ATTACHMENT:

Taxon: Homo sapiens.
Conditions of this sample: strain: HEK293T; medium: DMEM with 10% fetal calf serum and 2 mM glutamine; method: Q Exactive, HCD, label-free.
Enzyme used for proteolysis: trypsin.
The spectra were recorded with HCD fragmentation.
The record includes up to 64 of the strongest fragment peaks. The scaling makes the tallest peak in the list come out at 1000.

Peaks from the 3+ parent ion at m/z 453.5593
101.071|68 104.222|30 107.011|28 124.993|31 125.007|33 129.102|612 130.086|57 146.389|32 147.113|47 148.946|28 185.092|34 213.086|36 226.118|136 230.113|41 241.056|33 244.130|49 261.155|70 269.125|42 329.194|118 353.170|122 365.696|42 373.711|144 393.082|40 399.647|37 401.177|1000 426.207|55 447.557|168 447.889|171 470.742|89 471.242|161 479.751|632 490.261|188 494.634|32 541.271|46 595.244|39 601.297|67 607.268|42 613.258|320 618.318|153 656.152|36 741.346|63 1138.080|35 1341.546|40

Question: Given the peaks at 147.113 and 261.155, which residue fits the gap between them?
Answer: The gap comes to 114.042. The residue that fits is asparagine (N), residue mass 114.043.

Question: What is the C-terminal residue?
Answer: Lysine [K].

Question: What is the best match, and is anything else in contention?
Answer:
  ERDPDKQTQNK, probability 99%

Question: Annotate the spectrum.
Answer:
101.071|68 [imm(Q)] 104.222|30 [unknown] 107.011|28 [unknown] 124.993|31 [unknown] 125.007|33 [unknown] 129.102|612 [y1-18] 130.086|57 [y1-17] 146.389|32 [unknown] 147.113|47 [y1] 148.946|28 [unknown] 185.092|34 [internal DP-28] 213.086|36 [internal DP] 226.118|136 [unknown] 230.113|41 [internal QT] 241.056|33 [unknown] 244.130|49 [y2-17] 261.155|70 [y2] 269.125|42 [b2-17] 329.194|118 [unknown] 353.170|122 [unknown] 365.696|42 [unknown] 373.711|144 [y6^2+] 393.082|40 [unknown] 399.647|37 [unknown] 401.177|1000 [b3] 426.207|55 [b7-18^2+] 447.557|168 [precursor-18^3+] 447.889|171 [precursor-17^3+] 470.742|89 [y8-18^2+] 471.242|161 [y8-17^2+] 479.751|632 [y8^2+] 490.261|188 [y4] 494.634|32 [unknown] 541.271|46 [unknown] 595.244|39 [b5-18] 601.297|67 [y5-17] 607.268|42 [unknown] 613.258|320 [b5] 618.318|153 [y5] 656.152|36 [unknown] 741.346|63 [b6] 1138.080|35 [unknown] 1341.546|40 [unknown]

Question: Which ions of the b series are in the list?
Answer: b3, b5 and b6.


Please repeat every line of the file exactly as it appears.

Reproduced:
Taxon: Homo sapiens.
Conditions of this sample: strain: HEK293T; medium: DMEM with 10% fetal calf serum and 2 mM glutamine; method: Q Exactive, HCD, label-free.
Enzyme used for proteolysis: trypsin.
The spectra were recorded with HCD fragmentation.
The record includes up to 64 of the strongest fragment peaks. The scaling makes the tallest peak in the list come out at 1000.

Peaks from the 3+ parent ion at m/z 453.5593
101.071|68 104.222|30 107.011|28 124.993|31 125.007|33 129.102|612 130.086|57 146.389|32 147.113|47 148.946|28 185.092|34 213.086|36 226.118|136 230.113|41 241.056|33 244.130|49 261.155|70 269.125|42 329.194|118 353.170|122 365.696|42 373.711|144 393.082|40 399.647|37 401.177|1000 426.207|55 447.557|168 447.889|171 470.742|89 471.242|161 479.751|632 490.261|188 494.634|32 541.271|46 595.244|39 601.297|67 607.268|42 613.258|320 618.318|153 656.152|36 741.346|63 1138.080|35 1341.546|40

Question: Given the peaks at 147.113 and 261.155, which residue fits the gap between them?
Answer: The gap comes to 114.042. The residue that fits is asparagine (N), residue mass 114.043.

Question: What is the C-terminal residue?
Answer: Lysine [K].

Question: What is the best match, and is anything else in contention?
Answer:
  ERDPDKQTQNK, probability 99%

Question: Annotate the spectrum.
Answer:
101.071|68 [imm(Q)] 104.222|30 [unknown] 107.011|28 [unknown] 124.993|31 [unknown] 125.007|33 [unknown] 129.102|612 [y1-18] 130.086|57 [y1-17] 146.389|32 [unknown] 147.113|47 [y1] 148.946|28 [unknown] 185.092|34 [internal DP-28] 213.086|36 [internal DP] 226.118|136 [unknown] 230.113|41 [internal QT] 241.056|33 [unknown] 244.130|49 [y2-17] 261.155|70 [y2] 269.125|42 [b2-17] 329.194|118 [unknown] 353.170|122 [unknown] 365.696|42 [unknown] 373.711|144 [y6^2+] 393.082|40 [unknown] 399.647|37 [unknown] 401.177|1000 [b3] 426.207|55 [b7-18^2+] 447.557|168 [precursor-18^3+] 447.889|171 [precursor-17^3+] 470.742|89 [y8-18^2+] 471.242|161 [y8-17^2+] 479.751|632 [y8^2+] 490.261|188 [y4] 494.634|32 [unknown] 541.271|46 [unknown] 595.244|39 [b5-18] 601.297|67 [y5-17] 607.268|42 [unknown] 613.258|320 [b5] 618.318|153 [y5] 656.152|36 [unknown] 741.346|63 [b6] 1138.080|35 [unknown] 1341.546|40 [unknown]

Question: Which ions of the b series are in the list?
Answer: b3, b5 and b6.